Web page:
During a detention hearing this week for Robert Morss, arrested last month for his involvement in the Capitol protest, a federal prosecutor told Harvey she needed permission from the government before she could turn over to him a slice of video related to Morss’ case. Joe Biden’s Justice Department continues to seek pre-trial detention for people who protested Biden’s election on January 6; prosecutors want to keep Morss, an Army ranger and high school history teacher with no criminal record, behind bars until his trial can begin next year.
But assistant U.S. Attorney Melissa Jackson hesitated when Judge Harvey asked to see the footage captured by the U.S. Capitol Police surveillance system cited as evidence in government charging documents.
Most police departments — including Washington, D.C.’s Metropolitan Police — are required to release an officer’s name within days of a fatal shooting. Not the U.S. Capitol Police, which is controlled by Congress and answers only to Congress. It can keep the public in the dark about the identity and investigation of an officer involved in a shooting indefinitely.
Which is what happened with the Jan. 6 shooting of Ashli Babbitt, an unarmed protester in the U.S. Capitol riot who was fatally wounded by a plainclothes police lieutenant as she attempted to breach a set of doors inside the building.
For the past six months, as Congress has proposed legislation to reform police departments across the country, the Capitol Police has stiff-armed government watchdogs, journalists and even lawyers for Babbitt, who have sought the identity of the officer and additional details about the shooting. The USCP still refuses to release his name, in stark contrast to recent high-profile police shootings around the nation.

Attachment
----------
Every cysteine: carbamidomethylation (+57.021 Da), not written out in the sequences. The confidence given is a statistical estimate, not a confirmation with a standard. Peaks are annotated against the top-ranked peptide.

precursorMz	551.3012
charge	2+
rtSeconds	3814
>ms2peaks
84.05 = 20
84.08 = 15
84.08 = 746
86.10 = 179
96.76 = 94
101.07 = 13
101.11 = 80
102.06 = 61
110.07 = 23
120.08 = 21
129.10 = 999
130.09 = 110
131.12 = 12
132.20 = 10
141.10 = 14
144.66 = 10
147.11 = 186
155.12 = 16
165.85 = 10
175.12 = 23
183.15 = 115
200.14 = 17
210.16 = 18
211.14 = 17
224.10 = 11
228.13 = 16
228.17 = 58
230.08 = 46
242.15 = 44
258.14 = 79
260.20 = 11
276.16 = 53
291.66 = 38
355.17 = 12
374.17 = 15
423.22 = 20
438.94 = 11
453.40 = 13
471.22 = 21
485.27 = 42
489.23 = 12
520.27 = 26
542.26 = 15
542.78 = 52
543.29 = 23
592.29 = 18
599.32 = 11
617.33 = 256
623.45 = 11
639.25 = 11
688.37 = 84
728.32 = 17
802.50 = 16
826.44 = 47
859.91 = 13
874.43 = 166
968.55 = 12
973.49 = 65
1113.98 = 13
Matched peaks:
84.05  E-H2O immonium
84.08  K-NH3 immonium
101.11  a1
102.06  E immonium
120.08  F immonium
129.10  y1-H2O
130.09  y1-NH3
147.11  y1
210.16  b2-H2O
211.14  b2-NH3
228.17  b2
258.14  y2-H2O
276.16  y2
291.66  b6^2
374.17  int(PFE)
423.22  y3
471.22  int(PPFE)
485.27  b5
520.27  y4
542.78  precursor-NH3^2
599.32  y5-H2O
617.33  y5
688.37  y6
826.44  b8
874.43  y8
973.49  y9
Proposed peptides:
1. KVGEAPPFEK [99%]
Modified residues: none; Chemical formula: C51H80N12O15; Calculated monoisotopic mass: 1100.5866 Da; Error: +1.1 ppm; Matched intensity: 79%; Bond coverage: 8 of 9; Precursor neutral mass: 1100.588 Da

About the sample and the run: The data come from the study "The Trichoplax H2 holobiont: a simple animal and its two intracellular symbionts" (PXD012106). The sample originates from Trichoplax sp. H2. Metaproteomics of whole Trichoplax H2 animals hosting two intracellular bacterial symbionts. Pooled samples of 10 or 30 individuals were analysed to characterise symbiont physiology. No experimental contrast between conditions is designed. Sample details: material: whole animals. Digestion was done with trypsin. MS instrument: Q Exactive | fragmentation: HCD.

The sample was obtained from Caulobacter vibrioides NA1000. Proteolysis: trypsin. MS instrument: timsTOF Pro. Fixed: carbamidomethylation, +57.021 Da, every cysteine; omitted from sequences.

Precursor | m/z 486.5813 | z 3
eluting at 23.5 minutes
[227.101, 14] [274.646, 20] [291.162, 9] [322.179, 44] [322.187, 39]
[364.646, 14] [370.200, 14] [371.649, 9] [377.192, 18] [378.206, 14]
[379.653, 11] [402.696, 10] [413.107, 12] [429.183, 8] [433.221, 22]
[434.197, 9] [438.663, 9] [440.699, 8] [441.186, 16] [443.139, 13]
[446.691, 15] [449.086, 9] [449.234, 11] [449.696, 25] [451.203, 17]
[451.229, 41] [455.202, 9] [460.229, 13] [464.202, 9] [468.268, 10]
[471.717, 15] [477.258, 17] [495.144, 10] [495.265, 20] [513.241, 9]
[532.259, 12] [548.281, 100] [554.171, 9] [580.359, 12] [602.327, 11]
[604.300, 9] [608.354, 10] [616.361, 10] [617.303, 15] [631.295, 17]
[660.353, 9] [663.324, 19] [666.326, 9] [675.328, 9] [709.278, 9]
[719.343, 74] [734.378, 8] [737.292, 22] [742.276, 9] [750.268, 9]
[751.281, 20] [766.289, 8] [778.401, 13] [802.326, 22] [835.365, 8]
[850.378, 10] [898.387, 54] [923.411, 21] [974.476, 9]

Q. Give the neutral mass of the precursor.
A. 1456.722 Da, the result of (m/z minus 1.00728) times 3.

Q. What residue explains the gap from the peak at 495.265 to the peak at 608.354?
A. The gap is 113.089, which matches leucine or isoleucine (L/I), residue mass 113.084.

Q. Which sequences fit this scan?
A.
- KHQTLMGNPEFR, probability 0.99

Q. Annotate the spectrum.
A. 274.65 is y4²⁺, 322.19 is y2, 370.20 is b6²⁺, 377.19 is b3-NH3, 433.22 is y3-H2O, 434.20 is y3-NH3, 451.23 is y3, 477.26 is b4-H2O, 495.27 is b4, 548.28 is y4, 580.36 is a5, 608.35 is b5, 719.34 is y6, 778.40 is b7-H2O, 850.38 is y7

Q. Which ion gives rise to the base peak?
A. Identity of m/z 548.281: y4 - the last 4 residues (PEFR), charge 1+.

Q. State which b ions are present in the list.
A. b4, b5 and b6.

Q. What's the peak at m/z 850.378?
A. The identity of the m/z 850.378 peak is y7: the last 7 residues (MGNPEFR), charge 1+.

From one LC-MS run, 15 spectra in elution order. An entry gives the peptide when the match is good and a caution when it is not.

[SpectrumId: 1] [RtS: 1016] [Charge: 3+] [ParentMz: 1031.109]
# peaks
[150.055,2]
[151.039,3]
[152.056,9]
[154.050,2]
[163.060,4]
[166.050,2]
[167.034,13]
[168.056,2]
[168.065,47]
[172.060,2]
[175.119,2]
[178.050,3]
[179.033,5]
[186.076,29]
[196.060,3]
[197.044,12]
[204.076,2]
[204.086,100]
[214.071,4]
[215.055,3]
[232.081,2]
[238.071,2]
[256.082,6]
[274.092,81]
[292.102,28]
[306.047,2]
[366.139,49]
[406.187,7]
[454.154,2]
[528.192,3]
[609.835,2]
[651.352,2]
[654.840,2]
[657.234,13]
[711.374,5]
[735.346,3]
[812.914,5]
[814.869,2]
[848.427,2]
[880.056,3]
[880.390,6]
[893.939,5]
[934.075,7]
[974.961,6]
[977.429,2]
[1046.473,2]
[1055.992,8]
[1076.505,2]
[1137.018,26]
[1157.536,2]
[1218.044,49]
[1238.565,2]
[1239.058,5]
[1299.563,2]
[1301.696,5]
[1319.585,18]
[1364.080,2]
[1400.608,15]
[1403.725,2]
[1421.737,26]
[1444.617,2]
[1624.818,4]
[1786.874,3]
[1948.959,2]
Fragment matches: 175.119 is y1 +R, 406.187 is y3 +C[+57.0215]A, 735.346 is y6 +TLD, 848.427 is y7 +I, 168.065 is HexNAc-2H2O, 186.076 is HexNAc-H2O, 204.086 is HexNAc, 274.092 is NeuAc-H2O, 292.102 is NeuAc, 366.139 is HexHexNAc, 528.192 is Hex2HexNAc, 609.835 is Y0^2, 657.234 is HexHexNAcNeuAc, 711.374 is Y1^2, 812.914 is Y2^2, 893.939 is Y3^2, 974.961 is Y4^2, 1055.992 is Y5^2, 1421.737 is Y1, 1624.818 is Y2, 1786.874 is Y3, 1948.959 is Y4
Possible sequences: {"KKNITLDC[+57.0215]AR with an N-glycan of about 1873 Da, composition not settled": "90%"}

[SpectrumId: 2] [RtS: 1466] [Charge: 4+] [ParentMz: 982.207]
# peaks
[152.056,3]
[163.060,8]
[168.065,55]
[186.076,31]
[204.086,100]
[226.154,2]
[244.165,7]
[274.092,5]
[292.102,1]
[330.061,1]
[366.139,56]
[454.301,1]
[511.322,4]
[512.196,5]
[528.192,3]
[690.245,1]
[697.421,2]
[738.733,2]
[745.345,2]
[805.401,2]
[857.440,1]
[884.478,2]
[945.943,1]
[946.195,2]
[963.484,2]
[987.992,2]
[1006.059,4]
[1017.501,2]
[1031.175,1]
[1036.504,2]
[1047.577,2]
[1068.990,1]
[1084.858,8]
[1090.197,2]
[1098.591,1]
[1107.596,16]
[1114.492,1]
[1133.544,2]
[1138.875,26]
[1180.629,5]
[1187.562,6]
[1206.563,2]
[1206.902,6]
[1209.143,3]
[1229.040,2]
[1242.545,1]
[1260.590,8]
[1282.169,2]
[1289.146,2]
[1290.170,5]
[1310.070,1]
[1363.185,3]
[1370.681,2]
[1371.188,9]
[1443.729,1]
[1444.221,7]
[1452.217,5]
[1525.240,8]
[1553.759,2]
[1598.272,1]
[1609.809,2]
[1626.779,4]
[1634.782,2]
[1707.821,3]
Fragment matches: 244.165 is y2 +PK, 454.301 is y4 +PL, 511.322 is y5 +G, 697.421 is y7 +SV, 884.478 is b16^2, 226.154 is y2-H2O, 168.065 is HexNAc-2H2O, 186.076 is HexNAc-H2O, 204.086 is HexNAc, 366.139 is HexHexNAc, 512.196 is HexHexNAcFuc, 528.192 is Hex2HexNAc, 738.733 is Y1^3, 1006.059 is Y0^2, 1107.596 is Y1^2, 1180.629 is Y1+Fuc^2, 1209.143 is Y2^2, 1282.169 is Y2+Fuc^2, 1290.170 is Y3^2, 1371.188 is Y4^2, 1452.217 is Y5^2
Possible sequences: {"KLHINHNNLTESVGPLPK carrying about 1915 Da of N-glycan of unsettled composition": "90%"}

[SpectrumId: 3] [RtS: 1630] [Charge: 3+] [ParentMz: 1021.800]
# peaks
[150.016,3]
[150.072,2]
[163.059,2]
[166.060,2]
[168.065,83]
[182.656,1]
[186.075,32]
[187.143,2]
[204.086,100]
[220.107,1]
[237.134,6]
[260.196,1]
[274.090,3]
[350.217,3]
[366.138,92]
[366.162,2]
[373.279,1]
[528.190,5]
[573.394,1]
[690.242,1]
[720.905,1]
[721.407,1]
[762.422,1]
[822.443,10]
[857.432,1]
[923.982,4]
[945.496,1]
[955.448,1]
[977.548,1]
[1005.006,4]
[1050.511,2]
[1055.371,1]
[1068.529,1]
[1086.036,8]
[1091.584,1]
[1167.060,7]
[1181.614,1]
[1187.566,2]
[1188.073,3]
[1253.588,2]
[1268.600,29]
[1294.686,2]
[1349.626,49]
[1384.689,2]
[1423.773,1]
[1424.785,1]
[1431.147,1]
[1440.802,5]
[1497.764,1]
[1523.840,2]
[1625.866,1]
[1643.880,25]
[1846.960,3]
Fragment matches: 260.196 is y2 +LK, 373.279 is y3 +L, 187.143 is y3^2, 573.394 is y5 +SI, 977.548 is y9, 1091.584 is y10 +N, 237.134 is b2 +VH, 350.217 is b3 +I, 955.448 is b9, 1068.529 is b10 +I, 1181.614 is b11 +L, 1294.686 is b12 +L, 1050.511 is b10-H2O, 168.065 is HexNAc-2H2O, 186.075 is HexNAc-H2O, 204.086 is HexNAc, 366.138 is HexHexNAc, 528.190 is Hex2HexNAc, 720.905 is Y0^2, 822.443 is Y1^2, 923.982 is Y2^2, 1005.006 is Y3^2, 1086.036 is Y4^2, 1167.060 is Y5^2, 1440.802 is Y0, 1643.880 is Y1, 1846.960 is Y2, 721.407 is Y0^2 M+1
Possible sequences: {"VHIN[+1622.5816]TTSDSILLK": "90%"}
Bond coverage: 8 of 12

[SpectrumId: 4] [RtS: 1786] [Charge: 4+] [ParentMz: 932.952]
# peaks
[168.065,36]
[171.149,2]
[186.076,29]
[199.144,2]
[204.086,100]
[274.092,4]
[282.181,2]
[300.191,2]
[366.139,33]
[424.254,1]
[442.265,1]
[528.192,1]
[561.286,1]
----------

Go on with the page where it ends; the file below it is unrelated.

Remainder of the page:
The widower of Ashi Babbitt, the Air Force veteran who was killed by a Capitol Police officer on January 6th, has filed a lawsuit seeking to finally uncover the name of the guilty officer, the New York Post reports.
Aaron Babbitt filed the lawsuit in the Washington D.C. Superior Court, demanding all information related to his wife’s murder, including video footage and statements from witnesses to the incident, in addition to seeking the identity of the officer who fired the fatal shot. Separately from this lawsuit, Babbitt’s family has filed a wrongful death lawsuit for $12 million against the Capitol Police, according to the Babbitt family’s attorney Terry Roberts.
Babbitt had previously filed a Freedom of Information Act (FOIA) request with the D.C. Metropolitan Police Department (MPD), but the MPD failed to respond by the original May 12th deadline, by which time they either had to provide the material or give a formal response explaining why they could not hand over the materials.
The U.S. Capitol Police officer who fatally shot 35-year-old Air Force veteran Ashli Babbitt on January 6 will not face federal charges, the Department of Justice announced Wednesday.
An investigation by the U.S. Attorney’s Office for the District of Columbia’s Public Corruption and Civil Rights Section and the Civil Rights Division, along with the Metropolitan Police Department’s Internal Affairs Division (IAD) “determined that there is insufficient evidence to support a criminal prosecution.”
The Washington D.C. Medical Examiner’s office has ruled Trump supporter Ashli Babbitt’s death as a homicide, American Greatness learned on Wednesday. Babbitt, an Air Force veteran and small business owner, was shot dead inside the U.S. Capitol by a law enforcement officer on January 6.
In a press release to American Greatness, D.C. Chief Medical Examiner Francisco J. Diaz, M.D., revealed the cause and manner of death of four individuals who died during or after the Capitol riot.
Diaz determined that Babbitt, 35, died as a result of a gunshot wound to her left anterior shoulder, and called the manner of her death a “homicide.”